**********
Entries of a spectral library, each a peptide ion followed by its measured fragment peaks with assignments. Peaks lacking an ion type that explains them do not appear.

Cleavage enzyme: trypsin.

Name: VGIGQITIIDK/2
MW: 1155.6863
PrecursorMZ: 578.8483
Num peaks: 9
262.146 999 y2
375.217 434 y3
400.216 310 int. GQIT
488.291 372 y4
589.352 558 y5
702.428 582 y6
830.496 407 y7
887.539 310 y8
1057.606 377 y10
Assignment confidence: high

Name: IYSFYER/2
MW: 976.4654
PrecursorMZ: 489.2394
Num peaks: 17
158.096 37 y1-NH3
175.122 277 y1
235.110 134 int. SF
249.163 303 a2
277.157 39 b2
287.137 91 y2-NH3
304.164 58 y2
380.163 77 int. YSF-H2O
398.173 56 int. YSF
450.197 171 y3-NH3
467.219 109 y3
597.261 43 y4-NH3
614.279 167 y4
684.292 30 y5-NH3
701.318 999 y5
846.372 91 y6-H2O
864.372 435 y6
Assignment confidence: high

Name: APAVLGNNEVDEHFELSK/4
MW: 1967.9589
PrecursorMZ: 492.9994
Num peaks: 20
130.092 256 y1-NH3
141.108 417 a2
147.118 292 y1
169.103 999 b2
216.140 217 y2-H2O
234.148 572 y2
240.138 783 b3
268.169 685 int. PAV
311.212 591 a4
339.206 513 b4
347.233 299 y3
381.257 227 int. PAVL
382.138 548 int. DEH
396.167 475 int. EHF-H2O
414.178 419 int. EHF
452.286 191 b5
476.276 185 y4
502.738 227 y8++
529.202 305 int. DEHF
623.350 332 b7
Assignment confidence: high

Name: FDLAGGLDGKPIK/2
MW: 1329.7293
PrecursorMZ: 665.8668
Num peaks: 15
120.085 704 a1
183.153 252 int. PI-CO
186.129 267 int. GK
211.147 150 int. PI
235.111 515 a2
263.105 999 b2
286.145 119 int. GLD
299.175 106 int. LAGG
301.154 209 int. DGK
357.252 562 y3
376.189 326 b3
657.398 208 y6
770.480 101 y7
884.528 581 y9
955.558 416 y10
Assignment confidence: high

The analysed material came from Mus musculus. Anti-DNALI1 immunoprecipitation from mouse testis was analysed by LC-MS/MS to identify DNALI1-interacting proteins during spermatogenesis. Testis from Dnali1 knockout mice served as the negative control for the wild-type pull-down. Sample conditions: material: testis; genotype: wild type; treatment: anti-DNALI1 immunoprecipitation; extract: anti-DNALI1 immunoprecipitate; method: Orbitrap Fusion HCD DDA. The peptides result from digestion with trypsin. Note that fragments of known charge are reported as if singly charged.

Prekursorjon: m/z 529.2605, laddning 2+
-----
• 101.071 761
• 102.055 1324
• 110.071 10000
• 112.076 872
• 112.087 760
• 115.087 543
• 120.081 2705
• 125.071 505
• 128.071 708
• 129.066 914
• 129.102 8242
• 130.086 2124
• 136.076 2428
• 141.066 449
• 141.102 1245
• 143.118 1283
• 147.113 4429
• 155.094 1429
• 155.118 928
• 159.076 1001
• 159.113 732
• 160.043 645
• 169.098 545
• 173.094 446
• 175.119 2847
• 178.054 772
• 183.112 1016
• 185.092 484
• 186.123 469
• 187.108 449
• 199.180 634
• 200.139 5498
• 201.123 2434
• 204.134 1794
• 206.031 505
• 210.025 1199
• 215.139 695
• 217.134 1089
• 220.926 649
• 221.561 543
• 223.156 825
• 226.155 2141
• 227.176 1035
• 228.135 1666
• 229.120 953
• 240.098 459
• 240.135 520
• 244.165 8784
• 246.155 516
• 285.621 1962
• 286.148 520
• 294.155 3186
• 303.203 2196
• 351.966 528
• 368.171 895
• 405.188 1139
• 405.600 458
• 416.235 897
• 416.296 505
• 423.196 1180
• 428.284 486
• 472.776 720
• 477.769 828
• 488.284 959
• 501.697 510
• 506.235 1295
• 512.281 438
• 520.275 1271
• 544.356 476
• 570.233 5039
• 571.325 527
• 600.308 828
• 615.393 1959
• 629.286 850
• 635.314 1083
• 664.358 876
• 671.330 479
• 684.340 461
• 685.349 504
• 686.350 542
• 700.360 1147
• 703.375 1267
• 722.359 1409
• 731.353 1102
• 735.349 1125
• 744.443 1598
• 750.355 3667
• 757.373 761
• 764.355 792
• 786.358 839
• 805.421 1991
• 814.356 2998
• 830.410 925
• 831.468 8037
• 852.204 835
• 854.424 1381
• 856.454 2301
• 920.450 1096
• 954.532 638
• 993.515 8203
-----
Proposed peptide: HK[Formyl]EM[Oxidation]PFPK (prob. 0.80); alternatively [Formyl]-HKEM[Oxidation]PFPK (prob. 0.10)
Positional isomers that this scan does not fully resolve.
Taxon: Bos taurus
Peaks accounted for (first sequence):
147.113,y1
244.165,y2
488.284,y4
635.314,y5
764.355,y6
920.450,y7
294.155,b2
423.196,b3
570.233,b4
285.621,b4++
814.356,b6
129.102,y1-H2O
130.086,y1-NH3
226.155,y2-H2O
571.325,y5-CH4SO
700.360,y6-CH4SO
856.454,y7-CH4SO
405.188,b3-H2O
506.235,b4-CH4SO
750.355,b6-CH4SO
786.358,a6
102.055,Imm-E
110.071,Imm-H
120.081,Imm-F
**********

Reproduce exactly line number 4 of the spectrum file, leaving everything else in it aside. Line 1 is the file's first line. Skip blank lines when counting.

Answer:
MW: 1155.6863